It’s not the way a season should end, but most figured the season ended two days ago anyways, when the Canucks threw away a two goal lead and then lost in OT. Game five was supposed to be just a formality, in the end that’s what it was, but not before Luongo gave his team one more chance to get untracked and deserve a win.

Vancouver will continue to rebuild this team; Luongo is the foundation for the future. There were glaring needs this year, a more seasoned defence is required, a bit more desire to go into a corner and take a puck away as well.

Changes will come, players will leave. Every team grows from disappointment, but once they look in the mirror the Canucks will realize that without their goaltender, they wouldn’t even have been close in either one of their 2007 playoff series.

Tuesday, May 01, 2007

A mournful Moen in Vancouver

It was the one that got away and with it may go the playoff hopes for the Vancouver Canucks.

Travis Moen scored just minutes into overtime to lead the Anaheim Ducks to 3-2 victory over Vancouver and a 3 game to 1 clutch on the series , which is heading back to Anaheim on Thursday night.

It will be a bitter one for Vancouver to swallow, they had one of the best team periods in the first and jumped out to a quick and what they thought was a secure 2-0 lead, paced by Markus Naslund and Brendan Morrison.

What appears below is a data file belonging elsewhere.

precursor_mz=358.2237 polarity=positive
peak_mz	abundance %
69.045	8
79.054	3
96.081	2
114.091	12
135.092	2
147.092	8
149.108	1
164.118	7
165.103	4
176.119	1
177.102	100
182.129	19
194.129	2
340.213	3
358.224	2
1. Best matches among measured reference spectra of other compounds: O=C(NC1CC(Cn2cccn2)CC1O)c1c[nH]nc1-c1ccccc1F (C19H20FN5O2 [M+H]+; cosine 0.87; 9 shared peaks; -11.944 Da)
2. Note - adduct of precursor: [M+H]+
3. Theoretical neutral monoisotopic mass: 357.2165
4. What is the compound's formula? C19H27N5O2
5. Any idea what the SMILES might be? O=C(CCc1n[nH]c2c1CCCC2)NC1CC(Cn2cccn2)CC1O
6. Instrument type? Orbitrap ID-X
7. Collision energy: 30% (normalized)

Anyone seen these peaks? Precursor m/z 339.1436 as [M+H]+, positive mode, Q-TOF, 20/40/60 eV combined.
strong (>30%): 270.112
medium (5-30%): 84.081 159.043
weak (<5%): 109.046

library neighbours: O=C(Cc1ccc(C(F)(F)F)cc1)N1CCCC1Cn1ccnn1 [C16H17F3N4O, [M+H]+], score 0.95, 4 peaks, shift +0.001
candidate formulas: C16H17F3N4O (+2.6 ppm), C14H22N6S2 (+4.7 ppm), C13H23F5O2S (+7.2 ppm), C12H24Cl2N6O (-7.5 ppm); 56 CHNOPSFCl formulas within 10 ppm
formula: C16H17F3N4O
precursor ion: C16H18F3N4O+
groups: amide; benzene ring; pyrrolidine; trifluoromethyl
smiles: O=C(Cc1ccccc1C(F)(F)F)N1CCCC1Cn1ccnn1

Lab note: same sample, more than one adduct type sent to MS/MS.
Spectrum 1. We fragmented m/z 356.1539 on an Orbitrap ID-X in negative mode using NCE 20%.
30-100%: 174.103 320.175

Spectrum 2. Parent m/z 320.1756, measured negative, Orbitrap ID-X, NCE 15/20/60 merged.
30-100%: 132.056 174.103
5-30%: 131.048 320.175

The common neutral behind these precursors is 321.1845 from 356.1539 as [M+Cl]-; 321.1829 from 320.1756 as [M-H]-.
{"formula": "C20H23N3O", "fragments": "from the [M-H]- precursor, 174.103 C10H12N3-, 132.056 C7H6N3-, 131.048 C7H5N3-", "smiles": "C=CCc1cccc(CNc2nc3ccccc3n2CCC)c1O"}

But in one of the great comebacks of these playoffs so far, the Ducks continued to battle along the boards, slowly taking the play away from Vancouver and knocking them onto their heels in the third.

Vancouver couldn’t hold on in the last twenty minutes, far too often the Ducks would beat them to the puck, control the play from behind the net and fire shot after shot at Roberto Luongo. The defence played far too tentatively in the third, unable to clear the zone giving the Ducks new life one goal at a time.

As the period progressed you could see the game starting to slip away from the Canucks, fans no doubt wishing that the clock would move faster, a race that would not be won by Vancouver on Tuesday night.

Duck goaltender JS Giguere gave up those two early goals, but as his team gained confidence on the way to their eventual victory it would be Giguere they would thank. He refused to let the Canucks get what may have been the pivotal third goal, knocking down the Canuck attack at key points of the game.